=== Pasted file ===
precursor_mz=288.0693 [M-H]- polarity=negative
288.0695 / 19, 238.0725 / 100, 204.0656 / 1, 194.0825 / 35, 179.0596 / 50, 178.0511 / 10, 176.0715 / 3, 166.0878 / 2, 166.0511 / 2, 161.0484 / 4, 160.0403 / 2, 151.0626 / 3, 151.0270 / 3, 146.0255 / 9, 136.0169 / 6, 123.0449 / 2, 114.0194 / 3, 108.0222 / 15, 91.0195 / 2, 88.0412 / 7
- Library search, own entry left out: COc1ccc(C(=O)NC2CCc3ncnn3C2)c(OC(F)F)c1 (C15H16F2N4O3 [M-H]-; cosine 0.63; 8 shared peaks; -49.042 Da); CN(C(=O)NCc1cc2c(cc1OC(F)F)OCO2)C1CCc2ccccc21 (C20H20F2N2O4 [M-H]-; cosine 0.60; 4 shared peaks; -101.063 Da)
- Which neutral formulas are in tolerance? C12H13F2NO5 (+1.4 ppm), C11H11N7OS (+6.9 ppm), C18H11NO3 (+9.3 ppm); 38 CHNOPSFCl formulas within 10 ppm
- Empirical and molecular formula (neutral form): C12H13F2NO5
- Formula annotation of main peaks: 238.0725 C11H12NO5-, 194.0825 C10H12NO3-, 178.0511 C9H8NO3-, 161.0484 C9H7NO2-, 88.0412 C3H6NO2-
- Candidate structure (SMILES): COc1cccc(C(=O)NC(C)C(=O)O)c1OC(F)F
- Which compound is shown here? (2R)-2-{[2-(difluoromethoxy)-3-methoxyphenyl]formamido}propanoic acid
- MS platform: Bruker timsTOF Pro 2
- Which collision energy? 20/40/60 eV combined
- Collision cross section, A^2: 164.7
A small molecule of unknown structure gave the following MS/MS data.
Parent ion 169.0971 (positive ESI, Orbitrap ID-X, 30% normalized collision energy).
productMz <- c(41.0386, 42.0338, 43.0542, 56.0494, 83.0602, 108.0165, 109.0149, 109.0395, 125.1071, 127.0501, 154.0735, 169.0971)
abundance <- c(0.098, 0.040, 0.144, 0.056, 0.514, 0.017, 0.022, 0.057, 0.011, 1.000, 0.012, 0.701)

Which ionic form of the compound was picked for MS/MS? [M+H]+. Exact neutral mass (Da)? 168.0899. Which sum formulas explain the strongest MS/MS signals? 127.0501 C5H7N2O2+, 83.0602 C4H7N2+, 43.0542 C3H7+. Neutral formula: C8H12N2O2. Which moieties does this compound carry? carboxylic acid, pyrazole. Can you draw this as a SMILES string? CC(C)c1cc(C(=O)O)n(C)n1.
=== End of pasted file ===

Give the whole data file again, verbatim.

precursor_mz=288.0693 [M-H]- polarity=negative
288.0695 / 19, 238.0725 / 100, 204.0656 / 1, 194.0825 / 35, 179.0596 / 50, 178.0511 / 10, 176.0715 / 3, 166.0878 / 2, 166.0511 / 2, 161.0484 / 4, 160.0403 / 2, 151.0626 / 3, 151.0270 / 3, 146.0255 / 9, 136.0169 / 6, 123.0449 / 2, 114.0194 / 3, 108.0222 / 15, 91.0195 / 2, 88.0412 / 7
- Library search, own entry left out: COc1ccc(C(=O)NC2CCc3ncnn3C2)c(OC(F)F)c1 (C15H16F2N4O3 [M-H]-; cosine 0.63; 8 shared peaks; -49.042 Da); CN(C(=O)NCc1cc2c(cc1OC(F)F)OCO2)C1CCc2ccccc21 (C20H20F2N2O4 [M-H]-; cosine 0.60; 4 shared peaks; -101.063 Da)
- Which neutral formulas are in tolerance? C12H13F2NO5 (+1.4 ppm), C11H11N7OS (+6.9 ppm), C18H11NO3 (+9.3 ppm); 38 CHNOPSFCl formulas within 10 ppm
- Empirical and molecular formula (neutral form): C12H13F2NO5
- Formula annotation of main peaks: 238.0725 C11H12NO5-, 194.0825 C10H12NO3-, 178.0511 C9H8NO3-, 161.0484 C9H7NO2-, 88.0412 C3H6NO2-
- Candidate structure (SMILES): COc1cccc(C(=O)NC(C)C(=O)O)c1OC(F)F
- Which compound is shown here? (2R)-2-{[2-(difluoromethoxy)-3-methoxyphenyl]formamido}propanoic acid
- MS platform: Bruker timsTOF Pro 2
- Which collision energy? 20/40/60 eV combined
- Collision cross section, A^2: 164.7
A small molecule of unknown structure gave the following MS/MS data.
Parent ion 169.0971 (positive ESI, Orbitrap ID-X, 30% normalized collision energy).
productMz <- c(41.0386, 42.0338, 43.0542, 56.0494, 83.0602, 108.0165, 109.0149, 109.0395, 125.1071, 127.0501, 154.0735, 169.0971)
abundance <- c(0.098, 0.040, 0.144, 0.056, 0.514, 0.017, 0.022, 0.057, 0.011, 1.000, 0.012, 0.701)

Which ionic form of the compound was picked for MS/MS? [M+H]+. Exact neutral mass (Da)? 168.0899. Which sum formulas explain the strongest MS/MS signals? 127.0501 C5H7N2O2+, 83.0602 C4H7N2+, 43.0542 C3H7+. Neutral formula: C8H12N2O2. Which moieties does this compound carry? carboxylic acid, pyrazole. Can you draw this as a SMILES string? CC(C)c1cc(C(=O)O)n(C)n1.